You're standing in front of your picture window, staring out at a beautiful scene, when suddenly you spot a small scratch in the window glass. It's not a big scratch but it's an annoying one. It's too small to have the entire window pane replaced but large enough to irritate you. If your fingernail doesn't snag when you rub its edge across the scratch, you should be able to buff it out yourself. Some of the same materials used in lapidary to polish stones can be used to repair scratches in glass.
Things You'll Need
- Clean, soft rags
- Diamond powder, 3000 grit
- Olive oil
- Lapidary lubricant
- Cotton balls
- Cerium oxide
Wash the glass thoroughly on and around the scratch before starting work on it. If all grit isn't removed from the surface of the glass, the grit itself will end up scratching the window glass more.
Mix together a little 3000-grit diamond powder and olive oil, or a commercial lapidary lubricant, to make a paste. Diamond powder is a very fine grit abrasive. Using a small handheld, flexible shaft machine, insert a small lamb's wool buffing pad into the chuck and lock it in place. Pick up some of the paste on the buffing pad, set it against the scratch and turn on the power to low, about 1500 rpms. Buff over the scratch. Stop frequently to check the progress.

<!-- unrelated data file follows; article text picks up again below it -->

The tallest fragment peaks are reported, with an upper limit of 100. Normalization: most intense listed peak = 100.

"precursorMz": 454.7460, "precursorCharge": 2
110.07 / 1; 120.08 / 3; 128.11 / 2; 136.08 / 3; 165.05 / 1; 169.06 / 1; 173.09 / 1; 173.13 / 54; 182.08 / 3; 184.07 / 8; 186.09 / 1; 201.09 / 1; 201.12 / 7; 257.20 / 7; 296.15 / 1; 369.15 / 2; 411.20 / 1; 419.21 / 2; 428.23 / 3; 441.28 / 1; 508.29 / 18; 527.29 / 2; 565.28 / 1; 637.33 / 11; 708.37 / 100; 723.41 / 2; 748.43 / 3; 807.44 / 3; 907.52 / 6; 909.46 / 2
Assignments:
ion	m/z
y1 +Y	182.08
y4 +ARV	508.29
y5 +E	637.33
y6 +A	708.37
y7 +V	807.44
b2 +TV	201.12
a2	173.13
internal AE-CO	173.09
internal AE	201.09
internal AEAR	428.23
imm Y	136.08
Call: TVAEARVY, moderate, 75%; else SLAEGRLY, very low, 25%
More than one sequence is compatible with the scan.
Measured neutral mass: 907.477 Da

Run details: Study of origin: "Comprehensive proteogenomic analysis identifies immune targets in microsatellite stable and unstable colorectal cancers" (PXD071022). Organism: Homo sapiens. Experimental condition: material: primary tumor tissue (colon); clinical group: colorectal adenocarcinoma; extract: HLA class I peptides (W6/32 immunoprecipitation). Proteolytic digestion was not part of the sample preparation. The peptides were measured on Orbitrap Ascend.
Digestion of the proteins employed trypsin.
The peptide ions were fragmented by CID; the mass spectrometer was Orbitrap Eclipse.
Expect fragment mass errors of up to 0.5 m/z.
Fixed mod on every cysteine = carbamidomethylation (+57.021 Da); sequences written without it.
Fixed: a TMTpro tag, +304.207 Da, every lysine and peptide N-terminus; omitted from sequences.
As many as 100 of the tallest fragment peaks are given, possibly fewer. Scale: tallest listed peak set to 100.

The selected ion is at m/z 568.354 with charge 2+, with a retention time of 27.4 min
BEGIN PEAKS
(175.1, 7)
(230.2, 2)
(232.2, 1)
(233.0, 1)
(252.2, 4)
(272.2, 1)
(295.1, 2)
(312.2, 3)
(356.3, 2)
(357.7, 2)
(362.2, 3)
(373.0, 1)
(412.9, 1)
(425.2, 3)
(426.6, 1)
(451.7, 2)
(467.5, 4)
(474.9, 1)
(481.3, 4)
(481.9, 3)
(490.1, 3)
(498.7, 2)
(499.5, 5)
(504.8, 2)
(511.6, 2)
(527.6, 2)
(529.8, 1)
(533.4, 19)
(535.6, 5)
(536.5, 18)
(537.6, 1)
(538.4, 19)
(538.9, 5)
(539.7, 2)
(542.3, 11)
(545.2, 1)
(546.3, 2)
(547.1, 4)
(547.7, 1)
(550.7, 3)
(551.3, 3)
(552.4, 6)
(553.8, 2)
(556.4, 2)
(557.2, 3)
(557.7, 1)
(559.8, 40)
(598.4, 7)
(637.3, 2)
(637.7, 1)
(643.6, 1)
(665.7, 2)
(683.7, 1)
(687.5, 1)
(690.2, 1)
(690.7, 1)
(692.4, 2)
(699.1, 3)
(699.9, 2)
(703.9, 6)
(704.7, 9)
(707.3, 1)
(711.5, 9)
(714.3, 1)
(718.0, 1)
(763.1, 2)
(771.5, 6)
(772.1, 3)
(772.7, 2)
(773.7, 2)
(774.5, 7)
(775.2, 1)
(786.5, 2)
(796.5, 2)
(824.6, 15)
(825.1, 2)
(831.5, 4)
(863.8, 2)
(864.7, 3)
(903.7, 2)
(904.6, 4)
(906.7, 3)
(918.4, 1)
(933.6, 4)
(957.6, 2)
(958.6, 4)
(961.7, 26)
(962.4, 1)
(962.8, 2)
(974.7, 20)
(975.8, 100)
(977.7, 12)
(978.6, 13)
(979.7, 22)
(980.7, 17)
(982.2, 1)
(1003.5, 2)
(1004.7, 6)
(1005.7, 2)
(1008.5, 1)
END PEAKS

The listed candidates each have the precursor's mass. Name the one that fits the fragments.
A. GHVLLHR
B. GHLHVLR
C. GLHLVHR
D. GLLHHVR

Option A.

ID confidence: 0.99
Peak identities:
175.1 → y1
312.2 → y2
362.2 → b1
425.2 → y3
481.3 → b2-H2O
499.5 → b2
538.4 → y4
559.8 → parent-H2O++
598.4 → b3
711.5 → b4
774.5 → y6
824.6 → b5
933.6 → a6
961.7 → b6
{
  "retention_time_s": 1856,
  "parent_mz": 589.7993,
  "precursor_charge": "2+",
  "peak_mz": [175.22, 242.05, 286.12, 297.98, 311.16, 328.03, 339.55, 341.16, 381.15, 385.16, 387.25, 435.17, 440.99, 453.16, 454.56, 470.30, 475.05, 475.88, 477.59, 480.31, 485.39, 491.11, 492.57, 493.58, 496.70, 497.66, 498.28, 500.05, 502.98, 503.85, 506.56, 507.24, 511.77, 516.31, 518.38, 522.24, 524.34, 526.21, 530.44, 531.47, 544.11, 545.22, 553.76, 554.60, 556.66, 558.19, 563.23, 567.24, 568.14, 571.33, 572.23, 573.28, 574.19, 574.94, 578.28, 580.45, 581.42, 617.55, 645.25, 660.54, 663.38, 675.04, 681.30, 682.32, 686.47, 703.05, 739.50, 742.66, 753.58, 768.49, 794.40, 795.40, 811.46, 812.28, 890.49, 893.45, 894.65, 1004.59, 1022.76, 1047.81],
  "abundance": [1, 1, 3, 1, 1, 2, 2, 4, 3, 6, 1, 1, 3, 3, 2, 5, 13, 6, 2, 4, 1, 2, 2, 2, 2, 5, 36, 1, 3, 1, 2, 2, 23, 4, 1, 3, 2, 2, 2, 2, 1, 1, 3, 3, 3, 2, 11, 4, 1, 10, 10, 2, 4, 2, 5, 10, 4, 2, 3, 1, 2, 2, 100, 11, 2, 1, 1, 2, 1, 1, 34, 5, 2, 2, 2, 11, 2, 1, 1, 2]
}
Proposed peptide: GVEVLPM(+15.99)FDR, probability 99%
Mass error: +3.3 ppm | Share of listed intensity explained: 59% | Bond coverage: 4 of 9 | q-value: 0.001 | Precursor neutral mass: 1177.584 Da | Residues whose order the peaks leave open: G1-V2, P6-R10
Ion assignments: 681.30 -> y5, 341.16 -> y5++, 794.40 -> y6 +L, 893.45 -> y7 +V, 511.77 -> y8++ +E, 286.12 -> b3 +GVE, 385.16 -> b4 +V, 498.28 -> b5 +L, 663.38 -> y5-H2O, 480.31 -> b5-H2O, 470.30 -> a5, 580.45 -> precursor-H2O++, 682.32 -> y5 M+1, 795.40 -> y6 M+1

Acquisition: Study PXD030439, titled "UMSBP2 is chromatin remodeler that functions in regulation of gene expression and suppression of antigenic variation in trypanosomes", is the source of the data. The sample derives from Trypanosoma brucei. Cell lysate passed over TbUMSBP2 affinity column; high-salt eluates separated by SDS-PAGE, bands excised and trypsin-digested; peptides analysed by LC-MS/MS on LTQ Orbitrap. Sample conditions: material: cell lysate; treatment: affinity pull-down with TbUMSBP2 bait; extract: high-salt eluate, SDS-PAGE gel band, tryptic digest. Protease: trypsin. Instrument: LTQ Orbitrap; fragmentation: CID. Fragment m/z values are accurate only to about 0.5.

Clean off the paste from the surface of the glass with water and a soft cloth when all or most of the scratch is buffed away. Dry the glass. Give the glass a final cleaning with alcohol and a cotton ball.
Mix up a slurry of cerium oxide and water. The slurry should be the consistency of soft-serve ice cream. With a fresh buffing wheel in the power tool, load it with the slurry and begin to polish the glass over the location of the scratch. Cerium oxide is a very fine buffing compound used for final polishing of a surface.
Tips & Warnings
- To get the job done faster, use a hard felt or leather buffing pad in the flexible shaft machine.
- Keep a spray bottle of water close by to spritz the diamond powder or cerium oxide if it starts drying out during buffing.
- If you buff excessively with the cerium oxide, it can turn the surface of the glass shiny which will result in a different look from the surrounding glass.
- Photo Credit Hemera Technologies/AbleStock.com/Getty Images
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